Human cytomegalovirus is a significant human pathogen that establishes a life- long latent reservoir in undifferentiated cells of the myeloid lineage in part by suppressing viral immediate early (IE) lytic phase gene expression when it enters these cells. While it was known for some time that the viral tegument protein pp71 was the master regulator of IE gene expression, how this critical transcription factor actually worked remained enigmatic. In the last funding period of this grant, we determined the mechanism through which pp71 activates IE gene expression. The protein delivered from the virion tegument translocates to the nucleus of differentiated cells such as fibroblasts and degrades Daxx, a cellular transcriptional repressor and intrinsic defense protein that, prior to or in the absence of pp71 function, transcriptionally silences infecting viral genomes. By degrading Daxx, pp71 activates IE gene expression and lytic replication ensues. We further showed during the last funding period that the Daxx intrinsic defense also represses IE gene expression during the establishment of latency, and in this context is not inactivated by pp71. Daxx represses cellular gene expression in at least three ways: blocking the activity of cellular transcription factors, recruiting modifying proteins to targeted promoters, and depositing histone variant H3.3 onto non- replicating DNA. We propose in Aim 1 to decipher how each individual activity of Daxx contributes to its ability to silence viral IE gene expression at the start of both lytic and laten infections. In lytically infected fibroblasts, the Daxx intrinsic defense is quickly inactivated by pp71, but remains active in latently infected undifferentiated cells. In the last funding period we showed that Daxx is not inactivated when latency is established because tegument-delivered pp71 remains in the cytoplasm. In broad terms, this means that the entry processes into differentiated and undifferentiated cells must have at least some differences. Specifically, the subcellular localization of tegument-delivered proteins is different. In the last funding period, w used heterologous fusions between differentiated and undifferentiated cells to show that differentiated cells express a factor that permits the nuclear trafficking of tegument delivered pp71 in undifferentiated cells. We propose in Aim 2 to define the entry process HCMV uses to infect undifferentiated cells and establish latency, and to identify the factor found in differentiated cells that permits tegument-delivered pp71 access to the nucleus.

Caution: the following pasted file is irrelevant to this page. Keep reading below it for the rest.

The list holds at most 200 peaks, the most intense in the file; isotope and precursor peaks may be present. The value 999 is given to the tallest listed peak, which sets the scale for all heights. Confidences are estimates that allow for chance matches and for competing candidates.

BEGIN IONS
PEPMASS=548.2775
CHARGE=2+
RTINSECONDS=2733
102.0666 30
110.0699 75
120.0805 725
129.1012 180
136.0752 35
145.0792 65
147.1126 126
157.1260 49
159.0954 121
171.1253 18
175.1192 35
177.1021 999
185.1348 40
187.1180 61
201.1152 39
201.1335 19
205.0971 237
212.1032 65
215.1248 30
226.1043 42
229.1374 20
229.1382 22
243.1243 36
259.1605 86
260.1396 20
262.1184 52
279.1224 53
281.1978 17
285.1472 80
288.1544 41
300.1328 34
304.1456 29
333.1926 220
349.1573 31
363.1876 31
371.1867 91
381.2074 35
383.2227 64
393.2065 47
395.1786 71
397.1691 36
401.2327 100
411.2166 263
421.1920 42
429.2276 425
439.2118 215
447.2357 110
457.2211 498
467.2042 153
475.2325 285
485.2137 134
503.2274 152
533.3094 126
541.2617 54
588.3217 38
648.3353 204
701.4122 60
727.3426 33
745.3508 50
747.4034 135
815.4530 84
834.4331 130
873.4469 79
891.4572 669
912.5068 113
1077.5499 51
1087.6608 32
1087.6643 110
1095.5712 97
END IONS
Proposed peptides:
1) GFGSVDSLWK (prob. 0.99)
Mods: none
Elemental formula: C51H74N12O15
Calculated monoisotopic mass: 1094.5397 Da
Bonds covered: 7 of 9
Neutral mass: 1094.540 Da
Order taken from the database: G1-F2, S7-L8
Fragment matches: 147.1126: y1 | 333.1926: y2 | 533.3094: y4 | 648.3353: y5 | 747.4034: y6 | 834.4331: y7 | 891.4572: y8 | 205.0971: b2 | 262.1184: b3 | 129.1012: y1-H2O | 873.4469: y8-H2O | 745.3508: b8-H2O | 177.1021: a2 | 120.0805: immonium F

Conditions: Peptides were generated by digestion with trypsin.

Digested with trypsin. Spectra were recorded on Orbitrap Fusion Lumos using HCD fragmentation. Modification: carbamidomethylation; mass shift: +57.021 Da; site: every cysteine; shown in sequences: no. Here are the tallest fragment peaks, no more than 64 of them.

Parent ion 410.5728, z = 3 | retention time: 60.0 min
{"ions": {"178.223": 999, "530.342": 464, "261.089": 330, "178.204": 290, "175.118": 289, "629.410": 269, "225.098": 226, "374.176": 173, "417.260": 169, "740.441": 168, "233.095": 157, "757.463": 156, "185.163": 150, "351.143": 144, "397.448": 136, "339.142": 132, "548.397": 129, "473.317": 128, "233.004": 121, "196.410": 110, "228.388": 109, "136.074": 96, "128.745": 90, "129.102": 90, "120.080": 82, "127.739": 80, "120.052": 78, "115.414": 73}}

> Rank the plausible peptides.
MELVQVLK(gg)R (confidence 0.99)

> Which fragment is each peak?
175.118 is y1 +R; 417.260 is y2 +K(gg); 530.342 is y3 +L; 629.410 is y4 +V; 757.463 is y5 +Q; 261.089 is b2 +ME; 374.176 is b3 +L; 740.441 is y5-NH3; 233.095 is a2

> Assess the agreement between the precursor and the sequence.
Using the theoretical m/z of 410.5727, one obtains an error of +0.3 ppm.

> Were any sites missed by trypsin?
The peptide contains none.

Public Health Relevance

Human cytomegalovirus infects almost everyone. It causes birth defects and disease in people sick with cancer, AIDS, and those undergoing organ transplants. It also seems to exacerbate cardiovascular diseases, to adversely affect the ability of the elderly to fight off other infectious diseases, and may be directly related to human glioblastoma multiforme brain tumors. HCMV can hide in the body in a latent state and reactivate at any time to cause disease and to spread from person to person. This work will study how HCMV establishes this latent state, with the hopes of identifying ways to fight the virus with antiviral drugs.

Agency
National Institute of Health (NIH)
Institute
National Institute of Allergy and Infectious Diseases (NIAID)
Type
Research Project (R01)
Project #
5R01AI074984-10
Application #
9388941
Study Section
Special Emphasis Panel (ZRG1)
Program Officer
Beisel, Christopher E
Project Start
2007-07-01
Project End
2018-11-30
Budget Start
2017-12-01
Budget End
2018-11-30
Support Year
10
Fiscal Year
2018
Total Cost
Indirect Cost
Name
University of Wisconsin Madison
Department
Microbiology/Immun/Virology
Type
Graduate Schools
DUNS #
161202122
City
Madison
State
WI
Country
United States
Zip Code
53715
Lee, Song Hee; Caviness, Katie; Albright, Emily R et al. (2016) Long and Short Isoforms of the Human Cytomegalovirus UL138 Protein Silence IE Transcription and Promote Latency. J Virol 90:9483-94
Albright, Emily R; Kalejta, Robert F (2016) Canonical and variant forms of histone H3 are deposited onto the human cytomegalovirus genome during lytic and latent infections. J Virol :
Lee, Song Hee; Albright, Emily R; Lee, Jeong-Hee et al. (2015) Cellular defense against latent colonization foiled by human cytomegalovirus UL138 protein. Sci Adv 1:e1501164
Winkler, Laura L; Kalejta, Robert F (2014) The 19S proteasome activator promotes human cytomegalovirus immediate early gene expression through proteolytic and nonproteolytic mechanisms. J Virol 88:11782-90
Qin, Qingsong; Lee, Song Hee; Liang, Ruibin et al. (2014) Insertion of myeloid-active elements into the human cytomegalovirus major immediate early promoter is not sufficient to drive its activation upon infection of undifferentiated myeloid cells. Virology 448:125-32
Penkert, Rhiannon R; Kalejta, Robert F (2013) Human embryonic stem cell lines model experimental human cytomegalovirus latency. MBio 4:e00298-13
Qin, Qingsong; Penkert, Rhiannon R; Kalejta, Robert F (2013) Heterologous viral promoters incorporated into the human cytomegalovirus genome are silenced during experimental latency. J Virol 87:9886-94
Albright, Emily R; Kalejta, Robert F (2013) Myeloblastic cell lines mimic some but not all aspects of human cytomegalovirus experimental latency defined in primary CD34+ cell populations. J Virol 87:9802-12
Winkler, Laura L; Hwang, Jiwon; Kalejta, Robert F (2013) Ubiquitin-independent proteasomal degradation of tumor suppressors by human cytomegalovirus pp71 requires the 19S regulatory particle. J Virol 87:4665-71
Penkert, Rhiannon R; Kalejta, Robert F (2012) Tale of a tegument transactivator: the past, present and future of human CMV pp71. Future Virol 7:855-869

Showing the most recent 10 out of 19 publications